Category Archives: Profiles

Centenary remembrance of the First World War

Where’s the sense in this, then?

When you read the following names, you might know where these places are: Beaumont Hamel, St. Pierre Divion, Delville Wood, Bazentin Le Petit, Pozières, High Wood? Anyway, they all lie on the high rolling chalk land in France known to us as the Somme, named after the river which meanders marshily on the hills’ south side.
At Thiepval, high above the tributary river Ancre, is a huge and unpretty structure, designed by Sir Edwin Lutyens. It is a memorial to seventy thousand (70,000) dead soldiers whose bodies were never found during the Battle of the Somme in 1916. Inconnu. Known only to God.
So I suppose that it would have been impossible to have created a neat, two minute TV/PR media event by having their bodies flown home from Iraq, to be greeted by a brass band, a draped union flag, a minor Royal and a few proud chests covered with medals. To point up this small absurdity is not an attempt to diminish the personal tragedies of families and friends. But today, political spin makes us voyeurs in a soap opera world, whose boundaries are an over-familiar rectangle.
Mankind’s capacity for profoundly idiotic behaviour seems bottomless, probably because we have no difficulty in discovering moral reasons for doing whatever we choose to do. We find ourselves accepting war with the simple proviso that it shall be successful, that our ability to invent even cleverer weapons will disguise the meaning of our actions from ourselves, permitting us, we hope and expect, to succeed with no casualties – at least for us. ‘Johnny comes marching home again – hurrah, hurrah!’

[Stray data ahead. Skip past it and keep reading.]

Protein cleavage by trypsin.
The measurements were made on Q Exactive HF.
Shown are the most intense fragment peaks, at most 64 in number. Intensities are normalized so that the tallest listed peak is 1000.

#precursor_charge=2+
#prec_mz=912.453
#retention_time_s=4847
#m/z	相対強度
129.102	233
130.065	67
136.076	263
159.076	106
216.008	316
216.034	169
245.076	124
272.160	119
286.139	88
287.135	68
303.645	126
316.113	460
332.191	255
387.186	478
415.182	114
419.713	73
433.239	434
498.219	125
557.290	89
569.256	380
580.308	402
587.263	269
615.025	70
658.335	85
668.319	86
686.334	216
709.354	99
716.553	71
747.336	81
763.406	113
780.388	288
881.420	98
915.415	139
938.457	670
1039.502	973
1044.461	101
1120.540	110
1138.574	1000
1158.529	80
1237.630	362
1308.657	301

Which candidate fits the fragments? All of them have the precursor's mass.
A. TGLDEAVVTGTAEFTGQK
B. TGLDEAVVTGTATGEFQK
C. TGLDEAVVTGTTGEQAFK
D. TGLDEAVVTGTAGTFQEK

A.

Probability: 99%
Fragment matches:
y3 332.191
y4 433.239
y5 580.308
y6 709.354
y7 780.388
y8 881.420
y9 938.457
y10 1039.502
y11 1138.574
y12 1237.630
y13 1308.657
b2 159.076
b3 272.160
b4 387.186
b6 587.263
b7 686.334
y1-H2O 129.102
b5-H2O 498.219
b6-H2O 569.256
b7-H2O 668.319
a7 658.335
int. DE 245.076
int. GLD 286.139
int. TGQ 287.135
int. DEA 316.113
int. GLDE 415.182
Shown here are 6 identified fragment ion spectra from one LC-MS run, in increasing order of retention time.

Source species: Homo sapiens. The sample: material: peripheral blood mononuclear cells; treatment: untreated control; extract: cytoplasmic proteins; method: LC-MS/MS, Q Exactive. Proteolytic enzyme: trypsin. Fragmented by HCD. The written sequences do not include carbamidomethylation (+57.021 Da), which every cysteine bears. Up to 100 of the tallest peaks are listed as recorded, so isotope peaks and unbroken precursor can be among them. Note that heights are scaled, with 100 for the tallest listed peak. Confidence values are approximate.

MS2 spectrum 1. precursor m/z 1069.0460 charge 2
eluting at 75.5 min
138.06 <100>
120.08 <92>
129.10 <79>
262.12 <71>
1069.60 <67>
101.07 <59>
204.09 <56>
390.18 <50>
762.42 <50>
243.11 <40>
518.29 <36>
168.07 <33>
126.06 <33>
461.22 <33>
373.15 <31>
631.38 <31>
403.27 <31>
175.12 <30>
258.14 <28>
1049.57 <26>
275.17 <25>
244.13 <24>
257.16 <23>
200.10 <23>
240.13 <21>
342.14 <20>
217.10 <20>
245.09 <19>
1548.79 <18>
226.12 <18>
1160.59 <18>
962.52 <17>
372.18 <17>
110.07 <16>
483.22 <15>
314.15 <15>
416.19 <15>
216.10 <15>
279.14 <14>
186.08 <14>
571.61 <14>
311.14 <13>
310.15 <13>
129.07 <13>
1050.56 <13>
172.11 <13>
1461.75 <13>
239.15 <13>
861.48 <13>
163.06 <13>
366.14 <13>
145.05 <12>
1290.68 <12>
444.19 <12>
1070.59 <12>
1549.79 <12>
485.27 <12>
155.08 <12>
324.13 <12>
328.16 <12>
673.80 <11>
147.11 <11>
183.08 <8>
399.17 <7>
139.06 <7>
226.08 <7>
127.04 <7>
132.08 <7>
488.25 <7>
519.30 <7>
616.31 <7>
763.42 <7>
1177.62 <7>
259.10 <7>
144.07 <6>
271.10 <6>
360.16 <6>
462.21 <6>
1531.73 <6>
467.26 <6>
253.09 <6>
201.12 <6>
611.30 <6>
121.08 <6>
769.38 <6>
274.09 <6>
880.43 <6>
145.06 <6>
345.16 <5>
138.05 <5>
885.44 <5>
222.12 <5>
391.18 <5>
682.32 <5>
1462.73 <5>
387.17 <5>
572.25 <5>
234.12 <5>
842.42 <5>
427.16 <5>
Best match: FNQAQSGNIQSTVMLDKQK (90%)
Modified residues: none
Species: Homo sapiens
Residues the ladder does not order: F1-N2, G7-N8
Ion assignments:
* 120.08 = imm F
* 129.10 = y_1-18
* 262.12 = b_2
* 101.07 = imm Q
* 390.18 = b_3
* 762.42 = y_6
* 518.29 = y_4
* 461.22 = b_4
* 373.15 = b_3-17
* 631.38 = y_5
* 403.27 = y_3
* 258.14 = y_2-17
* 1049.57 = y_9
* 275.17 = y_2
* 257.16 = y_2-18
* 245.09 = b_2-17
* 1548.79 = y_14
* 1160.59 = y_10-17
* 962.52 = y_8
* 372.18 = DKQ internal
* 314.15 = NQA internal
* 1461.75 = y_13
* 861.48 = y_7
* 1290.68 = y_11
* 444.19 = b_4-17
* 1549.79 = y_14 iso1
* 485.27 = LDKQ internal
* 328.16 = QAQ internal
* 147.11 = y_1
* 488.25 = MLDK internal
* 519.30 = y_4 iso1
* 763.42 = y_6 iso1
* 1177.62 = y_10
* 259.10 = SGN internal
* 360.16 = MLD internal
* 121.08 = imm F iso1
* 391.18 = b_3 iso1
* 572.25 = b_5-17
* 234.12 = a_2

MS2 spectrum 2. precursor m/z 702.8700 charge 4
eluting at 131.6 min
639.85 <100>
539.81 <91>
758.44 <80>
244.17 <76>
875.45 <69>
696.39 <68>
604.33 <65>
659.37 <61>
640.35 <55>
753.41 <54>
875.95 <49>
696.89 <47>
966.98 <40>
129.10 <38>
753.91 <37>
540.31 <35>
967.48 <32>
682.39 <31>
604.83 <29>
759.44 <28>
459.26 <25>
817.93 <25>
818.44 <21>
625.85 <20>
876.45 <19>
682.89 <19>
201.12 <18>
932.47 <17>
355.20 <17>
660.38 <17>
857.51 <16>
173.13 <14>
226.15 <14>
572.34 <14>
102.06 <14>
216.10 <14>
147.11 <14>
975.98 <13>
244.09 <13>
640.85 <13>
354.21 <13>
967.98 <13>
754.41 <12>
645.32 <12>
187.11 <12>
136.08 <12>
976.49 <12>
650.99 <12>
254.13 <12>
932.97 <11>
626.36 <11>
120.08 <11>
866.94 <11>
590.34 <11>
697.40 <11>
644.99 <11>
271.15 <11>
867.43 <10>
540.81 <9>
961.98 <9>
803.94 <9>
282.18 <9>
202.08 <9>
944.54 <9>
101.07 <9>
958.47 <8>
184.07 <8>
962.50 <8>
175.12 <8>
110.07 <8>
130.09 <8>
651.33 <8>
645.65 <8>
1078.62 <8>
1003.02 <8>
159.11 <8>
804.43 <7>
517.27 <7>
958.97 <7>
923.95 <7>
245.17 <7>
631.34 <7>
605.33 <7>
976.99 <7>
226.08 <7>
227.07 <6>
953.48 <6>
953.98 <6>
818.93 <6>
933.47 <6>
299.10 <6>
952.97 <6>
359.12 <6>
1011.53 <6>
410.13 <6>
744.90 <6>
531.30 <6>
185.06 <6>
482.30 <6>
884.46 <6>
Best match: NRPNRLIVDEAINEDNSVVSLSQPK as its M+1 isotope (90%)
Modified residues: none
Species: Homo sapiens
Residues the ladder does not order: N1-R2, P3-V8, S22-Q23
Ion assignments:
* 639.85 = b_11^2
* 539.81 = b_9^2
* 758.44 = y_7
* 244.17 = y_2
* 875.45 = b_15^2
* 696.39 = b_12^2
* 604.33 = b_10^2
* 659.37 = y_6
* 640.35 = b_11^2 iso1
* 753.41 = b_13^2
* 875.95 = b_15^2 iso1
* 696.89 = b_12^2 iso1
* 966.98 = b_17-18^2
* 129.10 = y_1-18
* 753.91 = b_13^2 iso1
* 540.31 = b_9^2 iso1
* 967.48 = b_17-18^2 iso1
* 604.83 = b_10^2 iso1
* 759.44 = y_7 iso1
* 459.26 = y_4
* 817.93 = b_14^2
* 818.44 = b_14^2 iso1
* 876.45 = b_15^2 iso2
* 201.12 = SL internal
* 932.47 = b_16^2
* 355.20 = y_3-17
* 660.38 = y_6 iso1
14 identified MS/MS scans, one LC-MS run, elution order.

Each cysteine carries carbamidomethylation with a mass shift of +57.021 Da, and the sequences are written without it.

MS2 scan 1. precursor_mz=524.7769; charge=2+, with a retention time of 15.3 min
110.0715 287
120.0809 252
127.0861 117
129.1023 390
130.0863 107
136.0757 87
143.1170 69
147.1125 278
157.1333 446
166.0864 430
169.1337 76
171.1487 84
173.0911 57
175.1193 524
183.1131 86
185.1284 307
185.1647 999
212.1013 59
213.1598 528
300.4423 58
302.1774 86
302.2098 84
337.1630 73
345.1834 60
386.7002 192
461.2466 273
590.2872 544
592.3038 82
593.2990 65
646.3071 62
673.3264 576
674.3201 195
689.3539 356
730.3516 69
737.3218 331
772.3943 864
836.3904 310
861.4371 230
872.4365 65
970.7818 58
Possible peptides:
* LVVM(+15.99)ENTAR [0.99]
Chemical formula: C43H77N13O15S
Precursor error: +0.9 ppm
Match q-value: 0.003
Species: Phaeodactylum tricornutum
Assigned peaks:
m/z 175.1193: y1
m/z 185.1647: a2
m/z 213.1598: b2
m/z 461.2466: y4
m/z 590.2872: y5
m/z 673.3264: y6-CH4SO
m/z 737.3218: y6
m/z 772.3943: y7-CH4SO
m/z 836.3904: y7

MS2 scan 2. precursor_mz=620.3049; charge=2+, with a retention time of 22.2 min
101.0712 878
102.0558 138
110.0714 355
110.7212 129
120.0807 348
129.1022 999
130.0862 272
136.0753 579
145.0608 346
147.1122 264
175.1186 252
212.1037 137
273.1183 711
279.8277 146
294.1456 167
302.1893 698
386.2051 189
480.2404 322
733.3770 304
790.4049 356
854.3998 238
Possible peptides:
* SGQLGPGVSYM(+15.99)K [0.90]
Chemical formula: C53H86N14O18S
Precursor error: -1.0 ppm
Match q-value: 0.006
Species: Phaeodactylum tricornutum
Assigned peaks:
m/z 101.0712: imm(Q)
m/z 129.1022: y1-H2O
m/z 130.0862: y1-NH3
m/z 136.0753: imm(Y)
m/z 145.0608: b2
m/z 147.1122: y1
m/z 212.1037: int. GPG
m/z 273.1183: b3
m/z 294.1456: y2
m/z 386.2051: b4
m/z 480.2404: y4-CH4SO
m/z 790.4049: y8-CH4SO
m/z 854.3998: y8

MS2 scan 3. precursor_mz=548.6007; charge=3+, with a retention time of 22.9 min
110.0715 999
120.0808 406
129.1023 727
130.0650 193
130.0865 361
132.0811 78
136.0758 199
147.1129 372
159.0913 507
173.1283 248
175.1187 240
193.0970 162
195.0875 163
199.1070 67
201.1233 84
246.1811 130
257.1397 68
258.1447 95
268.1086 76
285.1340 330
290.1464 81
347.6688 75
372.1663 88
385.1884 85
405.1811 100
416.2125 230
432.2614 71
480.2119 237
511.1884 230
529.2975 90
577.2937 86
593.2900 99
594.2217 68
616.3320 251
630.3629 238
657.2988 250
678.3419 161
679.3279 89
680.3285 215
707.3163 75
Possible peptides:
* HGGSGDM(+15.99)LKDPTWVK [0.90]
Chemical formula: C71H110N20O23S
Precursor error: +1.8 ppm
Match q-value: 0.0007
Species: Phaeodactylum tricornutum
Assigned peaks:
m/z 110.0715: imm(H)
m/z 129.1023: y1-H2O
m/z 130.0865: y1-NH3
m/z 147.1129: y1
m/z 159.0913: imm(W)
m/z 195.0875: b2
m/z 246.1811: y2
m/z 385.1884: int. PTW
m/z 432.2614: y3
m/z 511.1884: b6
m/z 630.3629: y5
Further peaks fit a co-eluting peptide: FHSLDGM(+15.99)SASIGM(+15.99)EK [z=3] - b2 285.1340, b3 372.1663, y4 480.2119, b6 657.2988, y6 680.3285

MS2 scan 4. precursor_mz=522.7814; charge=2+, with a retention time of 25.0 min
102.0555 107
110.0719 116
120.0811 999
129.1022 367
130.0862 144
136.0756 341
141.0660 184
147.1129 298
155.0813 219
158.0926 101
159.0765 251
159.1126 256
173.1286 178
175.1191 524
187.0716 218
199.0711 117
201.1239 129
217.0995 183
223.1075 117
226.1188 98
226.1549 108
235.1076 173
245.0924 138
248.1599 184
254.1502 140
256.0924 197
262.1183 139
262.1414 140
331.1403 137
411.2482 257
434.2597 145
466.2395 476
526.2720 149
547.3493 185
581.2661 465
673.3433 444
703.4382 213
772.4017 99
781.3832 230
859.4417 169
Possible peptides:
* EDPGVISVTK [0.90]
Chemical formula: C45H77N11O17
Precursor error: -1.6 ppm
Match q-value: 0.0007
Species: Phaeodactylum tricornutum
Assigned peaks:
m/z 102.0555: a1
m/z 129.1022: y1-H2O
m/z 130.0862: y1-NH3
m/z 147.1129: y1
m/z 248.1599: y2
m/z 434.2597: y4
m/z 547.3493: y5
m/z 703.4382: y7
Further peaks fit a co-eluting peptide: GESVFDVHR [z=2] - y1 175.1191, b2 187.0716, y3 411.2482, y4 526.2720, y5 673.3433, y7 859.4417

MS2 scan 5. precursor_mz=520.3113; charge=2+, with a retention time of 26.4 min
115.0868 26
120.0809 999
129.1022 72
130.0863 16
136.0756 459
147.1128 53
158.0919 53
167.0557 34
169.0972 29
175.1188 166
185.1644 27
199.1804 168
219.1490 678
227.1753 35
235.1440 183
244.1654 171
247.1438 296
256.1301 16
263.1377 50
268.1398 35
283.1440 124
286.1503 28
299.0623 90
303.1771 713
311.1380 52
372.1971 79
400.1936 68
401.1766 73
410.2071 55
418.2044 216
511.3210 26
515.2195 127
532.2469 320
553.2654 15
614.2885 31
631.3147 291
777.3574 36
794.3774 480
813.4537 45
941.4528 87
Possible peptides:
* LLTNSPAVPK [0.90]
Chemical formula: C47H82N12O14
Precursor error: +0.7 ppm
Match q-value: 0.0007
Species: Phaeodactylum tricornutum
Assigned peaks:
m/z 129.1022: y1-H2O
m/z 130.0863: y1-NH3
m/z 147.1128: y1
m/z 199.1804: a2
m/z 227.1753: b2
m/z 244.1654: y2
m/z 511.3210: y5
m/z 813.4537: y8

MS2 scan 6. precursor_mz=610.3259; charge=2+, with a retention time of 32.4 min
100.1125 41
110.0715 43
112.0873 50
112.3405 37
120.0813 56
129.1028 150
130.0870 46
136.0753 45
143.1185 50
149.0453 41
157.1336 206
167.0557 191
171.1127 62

On the south-west edge of High Wood is a British military cemetery. Someone, in the very early nineteen-twenties, had written a despairing message in the Book of Remembrance there, and it wondered whether the nightingales would ever sing again in High Wood.
Perhaps you know that the Queen’s and South Staffs had first attacked High Wood on the evening of July 14th, 1916. After months of mayhem, the wood was taken and the way forward to Bapaume was open – or so they thought. But of High Wood there were only stumps, mud and a huge mine crater left, no more.
A lifetime later I sat there in the warm evening sunshine, leafing through the book. I could hear not one, but three nightingales singing in High Wood. The mine crater is a pond with ducks.

July ’03  JB